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Kathlyn Maguire’s personal story of significant hearing loss was the motivation behind her founding a charitable organization devoted to changing the way we think about one of our five senses. Her devotion to making a difference in the lives of young people is only topped by her energy in getting the job done. Kathlyn is one of those special people who care enough about others to dedicate her life and her considerable talents to improving our world. Because of the importance of this issue, especially as it relates to so many in our rock n’ roll audience, we have named Empowerment Through Hearing one of our Worthy Causes. Thirsty was fortunate to catch up with Kathlyn at her home in Florida for this interview.

THIRSTY: What made you decide to start a non-profit organization dedicated to educating students and the public about hearing loss?

Kathlyn Maguire: My own hearing loss was the reason behind the organization. I started to lose my hearing in my early teens, and I was very embarrassed about it – too embarrassed to seek the help I needed until decades later. It was easy to stay in denial because I could hear the volume of sound in speech; I just had trouble comprehending the words. I felt increasingly isolated and depressed before I found my own solutions. It was a painful journey.

I founded Empowerment Through Hearing in 2004 as a grassroots organization with a mission to help eliminate the stigma associated with hearing loss. Hearing loss was perceived as an old age disability and for the most part, nobody was talking about how to preserve and protect hearing health. I didn’t want anyone to experience the pain and denial I went through because of my lack of awareness. I believed that, once the public was aware of how prevalent hearing loss is among people of all ages, they would feel more comfortable coming forward for help.

The statistics are staggering: today, over 35 million Americans – including one in 8 students between the ages of 6 and 19 – have a significant hearing loss. It’s the #1 chronic birth defect. And, over 80% of those diagnosed with hearing loss don’t go on for additional help, usually because of embarrassment or lack of awareness. Those statistics and the fact that billions of dollars are lost annually in the U.S. due to untreated hearing loss make this condition a real threat to the well-being of America. The topic of hearing loss – much like breast cancer and mental illness years ago, needed to come out from behind closed doors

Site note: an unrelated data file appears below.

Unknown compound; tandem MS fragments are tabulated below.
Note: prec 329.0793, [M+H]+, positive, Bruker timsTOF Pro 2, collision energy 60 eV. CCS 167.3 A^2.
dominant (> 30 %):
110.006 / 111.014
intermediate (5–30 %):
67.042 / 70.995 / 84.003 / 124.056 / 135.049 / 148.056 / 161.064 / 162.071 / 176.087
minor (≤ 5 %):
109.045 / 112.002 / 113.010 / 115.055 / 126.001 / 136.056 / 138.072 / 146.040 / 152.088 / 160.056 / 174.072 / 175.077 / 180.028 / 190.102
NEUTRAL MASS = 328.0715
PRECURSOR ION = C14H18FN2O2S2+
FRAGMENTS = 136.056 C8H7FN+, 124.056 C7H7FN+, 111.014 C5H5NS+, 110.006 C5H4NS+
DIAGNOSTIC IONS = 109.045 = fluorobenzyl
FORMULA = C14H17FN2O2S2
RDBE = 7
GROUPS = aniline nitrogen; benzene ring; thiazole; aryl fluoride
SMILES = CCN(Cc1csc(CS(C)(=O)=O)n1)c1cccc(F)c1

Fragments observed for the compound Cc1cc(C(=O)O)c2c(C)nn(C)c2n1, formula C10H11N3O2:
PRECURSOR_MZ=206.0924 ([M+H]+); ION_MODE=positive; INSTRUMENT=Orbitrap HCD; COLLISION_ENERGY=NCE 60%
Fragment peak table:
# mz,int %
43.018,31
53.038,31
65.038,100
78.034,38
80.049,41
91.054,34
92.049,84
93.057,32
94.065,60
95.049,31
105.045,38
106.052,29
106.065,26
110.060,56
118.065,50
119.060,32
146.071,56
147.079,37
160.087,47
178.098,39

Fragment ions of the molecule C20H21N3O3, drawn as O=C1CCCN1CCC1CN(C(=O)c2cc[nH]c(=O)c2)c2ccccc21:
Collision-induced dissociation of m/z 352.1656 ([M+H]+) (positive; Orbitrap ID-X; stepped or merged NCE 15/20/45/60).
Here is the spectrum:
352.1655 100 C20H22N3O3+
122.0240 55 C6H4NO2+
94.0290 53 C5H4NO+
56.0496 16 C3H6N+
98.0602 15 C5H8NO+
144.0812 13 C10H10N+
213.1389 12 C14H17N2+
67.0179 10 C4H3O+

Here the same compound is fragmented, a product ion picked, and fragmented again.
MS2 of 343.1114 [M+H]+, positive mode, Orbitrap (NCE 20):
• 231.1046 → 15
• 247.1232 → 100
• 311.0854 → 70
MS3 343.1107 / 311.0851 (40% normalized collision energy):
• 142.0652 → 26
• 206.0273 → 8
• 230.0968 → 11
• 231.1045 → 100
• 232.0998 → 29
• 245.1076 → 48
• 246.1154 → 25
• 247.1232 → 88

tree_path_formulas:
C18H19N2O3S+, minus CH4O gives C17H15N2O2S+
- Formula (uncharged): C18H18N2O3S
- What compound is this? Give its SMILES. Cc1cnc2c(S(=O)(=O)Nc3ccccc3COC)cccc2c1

THIRSTY: Why did you choose to focus your efforts in the area of student hearing loss?

KM: We began to focus on students, teachers and parents to underscore the fact that hearing loss affects all ages, not just the elderly. We wanted to raise awareness that noise causes hearing loss and that noise-induced hearing loss (NIHL) is preventable. We commissioned a book, “Listen Up!” which has been incorporated into the curriculum of hundreds of classrooms. Administrators, educators, students, and parents alike have been very receptive to the book, especially in middle schools. In addition, we created a power point tutorial program for teachers, making the subject of Noise Induced Hearing Loss a lesson that they could present to their students.

With blaring iPods and radio speakers, rock concerts, ambulances, and motorcycles, hearing loss in America is now epidemic. Our program provides statistics and topics for teachers to use in the classroom, where students can learn about everyday causes of hearing loss and ways to prevent it.

THIRSTY: Your principle business career was in communications. How difficult was it for you to compete and be successful in that field as a person with significant hearing loss?

Kathlyn Maguire